There’s nothing wrong with buying a prepared pie crust, but it’s so easy to make your own that I urge you to do so whenever possible.
- 2 cups all-purpose flour, plus more for flouring your work surface
- ¾ cup vegetable shortening
- 1 tablespoon sugar
- 1 teaspoon fine sea salt
- 7 tablespoons ice-cold water
Put the flour, shortening, sugar and salt in the bowl of a stand mixer fitted with the paddle attachment. Paddle at the lowest speed, just until the mixture holds together, about 30 seconds. (You can use a hand mixer if you allow the shortening to soften at room temperature before beginning.) Add 6 tablespoons water, and paddle until absorbed, about 30 seconds. If the dough seems dry or fails to come together, add the last tablespoon of water.
Transfer the dough to a piece of plastic wrap and refrigerate for 30 to 60 minutes.
Lightly flour your work surface, and roll out the dough to a circle about 14 inches in diameter, about ¼ inch thick. Roll it up onto the rolling pin, and transfer to a 9-inch pie pan, unspooling it over the top. Tap the pan gently on the work surface and the dough will fall into place. Put your hands at the 2 o’clock and 10 o’clock positions on the side of the pan, and rotate the pan from just under the lip to cause the excess dough to fall away. (If molded in an aluminum pie pan, the dough can be wrapped in plastic and frozen for up to 2 months. Let thaw to room temperature before filling and baking.)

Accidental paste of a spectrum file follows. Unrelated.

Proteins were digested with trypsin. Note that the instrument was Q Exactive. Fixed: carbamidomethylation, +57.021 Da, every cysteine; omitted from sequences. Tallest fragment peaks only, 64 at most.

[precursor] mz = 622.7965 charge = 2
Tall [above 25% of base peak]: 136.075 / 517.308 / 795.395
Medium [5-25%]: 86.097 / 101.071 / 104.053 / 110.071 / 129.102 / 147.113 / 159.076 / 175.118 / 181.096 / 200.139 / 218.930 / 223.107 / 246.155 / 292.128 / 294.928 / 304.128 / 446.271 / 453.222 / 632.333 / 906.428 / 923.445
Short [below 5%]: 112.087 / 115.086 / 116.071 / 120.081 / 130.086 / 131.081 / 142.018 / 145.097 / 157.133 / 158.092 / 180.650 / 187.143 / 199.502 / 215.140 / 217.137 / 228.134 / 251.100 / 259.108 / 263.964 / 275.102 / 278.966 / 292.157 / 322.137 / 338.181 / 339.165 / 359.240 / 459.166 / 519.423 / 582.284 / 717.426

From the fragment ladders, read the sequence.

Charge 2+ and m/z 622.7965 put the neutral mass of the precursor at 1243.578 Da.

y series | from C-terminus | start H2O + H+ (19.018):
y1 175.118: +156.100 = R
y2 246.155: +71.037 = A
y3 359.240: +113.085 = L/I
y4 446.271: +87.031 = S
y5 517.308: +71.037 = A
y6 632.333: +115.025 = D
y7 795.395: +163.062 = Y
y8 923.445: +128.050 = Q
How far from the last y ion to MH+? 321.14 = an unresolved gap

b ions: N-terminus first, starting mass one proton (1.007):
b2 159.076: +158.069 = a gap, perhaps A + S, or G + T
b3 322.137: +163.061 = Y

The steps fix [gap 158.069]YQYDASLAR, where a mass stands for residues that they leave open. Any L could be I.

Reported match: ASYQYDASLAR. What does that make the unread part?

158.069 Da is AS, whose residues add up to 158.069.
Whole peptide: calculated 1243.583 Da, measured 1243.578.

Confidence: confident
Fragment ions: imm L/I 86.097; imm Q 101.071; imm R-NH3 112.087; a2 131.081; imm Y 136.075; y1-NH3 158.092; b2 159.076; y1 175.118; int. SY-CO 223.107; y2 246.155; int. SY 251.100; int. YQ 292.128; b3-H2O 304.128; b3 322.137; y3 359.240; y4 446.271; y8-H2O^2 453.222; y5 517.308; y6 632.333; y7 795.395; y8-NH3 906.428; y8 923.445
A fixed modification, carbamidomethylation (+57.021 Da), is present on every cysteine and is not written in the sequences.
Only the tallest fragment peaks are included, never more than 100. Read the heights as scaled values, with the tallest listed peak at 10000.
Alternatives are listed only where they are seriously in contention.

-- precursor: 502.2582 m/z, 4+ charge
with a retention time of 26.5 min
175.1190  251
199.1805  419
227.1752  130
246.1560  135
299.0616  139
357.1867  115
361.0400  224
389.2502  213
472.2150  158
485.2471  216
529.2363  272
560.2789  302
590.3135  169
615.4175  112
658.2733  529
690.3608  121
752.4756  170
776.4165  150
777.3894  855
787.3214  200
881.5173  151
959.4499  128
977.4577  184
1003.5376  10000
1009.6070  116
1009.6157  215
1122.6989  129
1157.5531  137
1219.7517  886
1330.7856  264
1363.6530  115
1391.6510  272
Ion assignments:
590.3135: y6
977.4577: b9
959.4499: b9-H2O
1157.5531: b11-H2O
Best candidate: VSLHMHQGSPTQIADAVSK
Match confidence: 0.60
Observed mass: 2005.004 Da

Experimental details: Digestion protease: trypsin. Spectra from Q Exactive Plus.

Note: If you are making this in the summer, use 6 tablespoons water to account for increased humidity affecting the moisture content of the flour.
If you need to blind-bake the crust without filling, fill the crust with dry beans or rice, or set another pie pan in the well and invert the whole assemblage onto a baking tray, and bake on the center rack of an oven preheated to 350˚F until the crust is firm and golden, about 25 minutes.
How to Measure for a Pie Pan Without a Ruler
If you don’t have a ruler in the kitchen, invert your pie pan over the dough, centering it, making sure you have at least a 2-inch border of dough around the pan. (You can eyeball 2 inches much more accurately than the 14 inches mentioned in the recipe.)
How to Roll Pastry onto a Rolling Pin
Put the rolling pin at the far side of the dough and use your fingers to coil it around the pin, then simply roll it up onto the pin.
Excerpt from Baking with the Cake Boss by Buddy Valastro. Copyright © 2011 by Buddy Valastro. Used with permission by Atria Books. All rights reserved.